Today, President Robert Mugabe signed into law the new Constitution of Zimbabwe. 10-years in the making, the document replaces the country’s original constitution, dating back to the British colonial era. Among other changes, the new constitution makes strides to improve the gender equality and the role of women in politics.
In the draft document (Jan 2013), the word “women” is mentioned 21 times, female 4 times, and gender 43 times. Here are some of the highlights:
- Gender balance is mentioned as a national objective and a founding value, with 50/50 being the goal for “all institutions and agencies of government at every level” (Chapter 2: Article 17)
- Establishes a nine-member National Gender Commission with various research, advising, oversight, and investigative privileges (Part 4)
- Judicial appointments should reflect the “gender composition of Zimbabwe” (Part 2, Article 184).
- Calls for gender balancing and equality in the allocation of property and land, employment, treatment, remittances, and custody of children (Chapter 2; Part 3: Article 80).
- Parliamentary committees should reflect the gender composition of the Parliament (Part 7: Article 139(4))
- National Senate and Provincial Council elections will be conducted with a “zebra list” system (men and women alternating) and with women at the top of all lists (Part 3, Article 120).
- For the first two Parliaments under the new Constitution, there will be 6 reserved seats for women from every district (60 total seats) allocated proportionally to party vote share in the district (Part 4, Article 124).
Most (28 out of 49) countries in sub-Saharan Africa now have some sort of quota for women. Like Zimbabwe, nine of these either directly elect, appoint, or proportionally allocate reserved seats for the lower house. Seven legally require a certain percentage of party lists to be female. By large, though, the most common type of quota is the voluntary party quota. Twelve countries, including Zimbabwe, had party quotas in their most recent elections.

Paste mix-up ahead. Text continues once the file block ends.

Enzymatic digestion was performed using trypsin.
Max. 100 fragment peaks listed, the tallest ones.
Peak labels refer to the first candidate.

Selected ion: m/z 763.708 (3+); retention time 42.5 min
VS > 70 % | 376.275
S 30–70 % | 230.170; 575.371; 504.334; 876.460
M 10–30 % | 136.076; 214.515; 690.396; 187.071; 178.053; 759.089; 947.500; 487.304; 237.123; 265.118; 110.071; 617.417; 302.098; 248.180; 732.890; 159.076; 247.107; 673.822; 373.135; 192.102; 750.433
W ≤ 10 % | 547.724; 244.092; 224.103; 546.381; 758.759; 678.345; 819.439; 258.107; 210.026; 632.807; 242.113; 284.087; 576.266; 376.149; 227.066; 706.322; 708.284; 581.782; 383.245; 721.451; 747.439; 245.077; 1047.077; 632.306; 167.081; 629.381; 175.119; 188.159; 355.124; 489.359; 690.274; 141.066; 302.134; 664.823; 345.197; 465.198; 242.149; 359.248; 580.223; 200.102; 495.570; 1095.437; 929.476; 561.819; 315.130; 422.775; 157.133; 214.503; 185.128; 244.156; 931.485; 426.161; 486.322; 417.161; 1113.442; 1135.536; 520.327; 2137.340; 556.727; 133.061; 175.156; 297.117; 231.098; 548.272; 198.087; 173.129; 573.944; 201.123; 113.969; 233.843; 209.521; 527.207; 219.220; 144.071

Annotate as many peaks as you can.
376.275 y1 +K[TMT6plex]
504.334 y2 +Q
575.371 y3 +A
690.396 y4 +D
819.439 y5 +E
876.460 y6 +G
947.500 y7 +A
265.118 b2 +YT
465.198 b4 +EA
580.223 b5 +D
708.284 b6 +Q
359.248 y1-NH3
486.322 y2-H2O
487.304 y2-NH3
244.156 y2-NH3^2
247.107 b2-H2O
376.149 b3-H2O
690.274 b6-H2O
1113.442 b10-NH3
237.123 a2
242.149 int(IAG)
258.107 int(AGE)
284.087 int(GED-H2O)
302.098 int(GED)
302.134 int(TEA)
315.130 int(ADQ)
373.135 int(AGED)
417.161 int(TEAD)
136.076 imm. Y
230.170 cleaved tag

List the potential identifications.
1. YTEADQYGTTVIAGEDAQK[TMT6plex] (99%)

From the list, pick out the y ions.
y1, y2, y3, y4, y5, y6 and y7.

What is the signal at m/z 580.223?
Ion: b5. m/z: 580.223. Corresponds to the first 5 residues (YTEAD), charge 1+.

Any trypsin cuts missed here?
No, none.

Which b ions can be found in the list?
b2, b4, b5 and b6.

Quotas and Women’s Representation in sub-Saharan Africa
|Country||Quota||Year||Last Election||% Women in Lower House|
|South Africa||Voluntary Party||2009||2009||49.24|
|Tanzania, United Rep.||Reserved Seats||1985||2010||36|
|Sierra Leone||Voluntary Party||2002||2012||12.4|
|Côte d’Ivoire||Voluntary Party||2009||2011||11.03|
|South Sudan||Reserved Seats||2010||–||26.51|
|Sources: IPU (2013); Nunley (2013); Paxton et al. (2003); Quota Project (2013).|
Gender quotas have had variable effects on women’s representation across the continent (for example: Tripp and Kang 2008). While leaders who encouraged and endorsed them often saw these as a mixture of goodwill to the women’s movement and international donors, they also tended to see quotas as temporary affirmative action measures that would eventually become unnecessary. Zimbabwe’s leaders have taken this one step further by legislating the evanescence of the quota for the lower house.
At present, women hold 15% of the seats in the lower house of Zimbabwe. Under the new Constitution, the lower house will hold 270 seats; approximately 22% of those will be reserved for women for the first two parliaments. Presumably, then, after the first two parliaments, the body will be reduced to 210 seats and women will have to win in open contest. The new constitution does not make any requirements for parties to run female candidates in the lower house.
Based on the lower house quota, we can expect approximately 25% of the seats in the lower house to be held by women in the next election, perhaps more if women presently holding open seats are able to hold onto them and do not opt for the easier reserved seats.
In contrast, the expected outcomes for women in the upper house, where they presently hold 24% of the seats, are a bit more uncertain. The zebra list with women at the top seems to position the house for gender parity. However, it remains to be seen if the Zimbabwe High Court and Electoral Commission will require the full implementation of this provision for the upcoming, yet TBD election, or, if like Kenya, the requirement will be postponed until subsequent elections.
Regardless, as it appears, Zimbabwe is attempting great strides to institutionalize gender equality through its highest law. The inclusion of alternating party list placement mandates, reserved seats, and widespread equality provisions like land ownership and child custody are radical. The constitution could be the most progressive for women in the world.